I spend a lot of time at county social services offices and see families of every size, shape and kind. In addition to their need for assistance, one common bond that many families share is confusion about the rules of the programs they’re applying for, frustration with the overall process and the often very crowded conditions of those offices.
In addition to food distribution, one of the programs offered by the Capital Area Food Bank teaches families about SNAP (formerly Food Stamps). Families learn who is eligible and receive assistance with the application process. With the food bank’s help and new policies instituted by local social services offices, some of these families – particularly senior citizens – never have to leave their apartment buildings to apply for and receive SNAP benefits.
This helps cut down on the number of people waiting at social services and keeps families from having to miss work or pay for transportation in order to apply for assistance. The food bank’s ability, however, to reach these families is only possible through the numerous organizations, community centers and apartment buildings which recognize that the families they’re serving need this help.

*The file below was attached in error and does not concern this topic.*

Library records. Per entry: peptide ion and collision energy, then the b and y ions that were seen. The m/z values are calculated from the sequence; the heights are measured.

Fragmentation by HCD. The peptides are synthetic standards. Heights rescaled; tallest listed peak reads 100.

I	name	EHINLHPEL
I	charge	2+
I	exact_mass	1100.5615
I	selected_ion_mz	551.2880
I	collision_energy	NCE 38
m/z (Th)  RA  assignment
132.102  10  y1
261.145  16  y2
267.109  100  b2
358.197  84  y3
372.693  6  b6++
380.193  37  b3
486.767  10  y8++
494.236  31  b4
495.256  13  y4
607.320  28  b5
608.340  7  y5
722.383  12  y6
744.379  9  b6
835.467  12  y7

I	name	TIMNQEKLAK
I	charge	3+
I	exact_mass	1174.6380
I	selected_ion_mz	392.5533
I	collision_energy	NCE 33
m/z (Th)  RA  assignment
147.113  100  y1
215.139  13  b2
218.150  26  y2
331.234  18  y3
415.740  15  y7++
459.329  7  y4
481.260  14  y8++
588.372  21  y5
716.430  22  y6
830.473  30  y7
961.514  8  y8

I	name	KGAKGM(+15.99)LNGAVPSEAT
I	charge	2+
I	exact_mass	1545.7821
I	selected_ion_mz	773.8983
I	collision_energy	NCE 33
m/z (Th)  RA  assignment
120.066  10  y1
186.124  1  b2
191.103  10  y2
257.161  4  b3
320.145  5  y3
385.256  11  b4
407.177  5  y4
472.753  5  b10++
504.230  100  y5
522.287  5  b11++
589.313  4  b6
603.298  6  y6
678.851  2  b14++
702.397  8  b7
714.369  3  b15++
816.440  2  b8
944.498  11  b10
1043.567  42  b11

Some of these organizations receive training from the food bank on how to guide families through the application process, while others may make space in their own cramped facilities for a food bank staff member or trained volunteer to speak and work directly with their families on a regular basis.
One of these organizations is Manna Food Center in Montgomery County. By partnering together, the CAFB and Manna have given SNAP information to nearly 300 Montgomery County families visiting Manna’s main location in Gaithersburg since July of 2010. Beginning this month, the food bank will be visiting Manna’s satellite locations, offering information and assistance to families across the county.
Through some of Manna’s food recipients the food bank is also being invited into senior and family apartment buildings in the county where many are in need of food. These buildings are welcoming the CAFB’s offer to work with their residents on SNAP applications and have offered many ways of making this as successful and smooth of a process as possible. With the community working together, hundreds of additional families will now have the opportunity to learn about vital resources and those eligible will receive much needed money to provide their families with meals.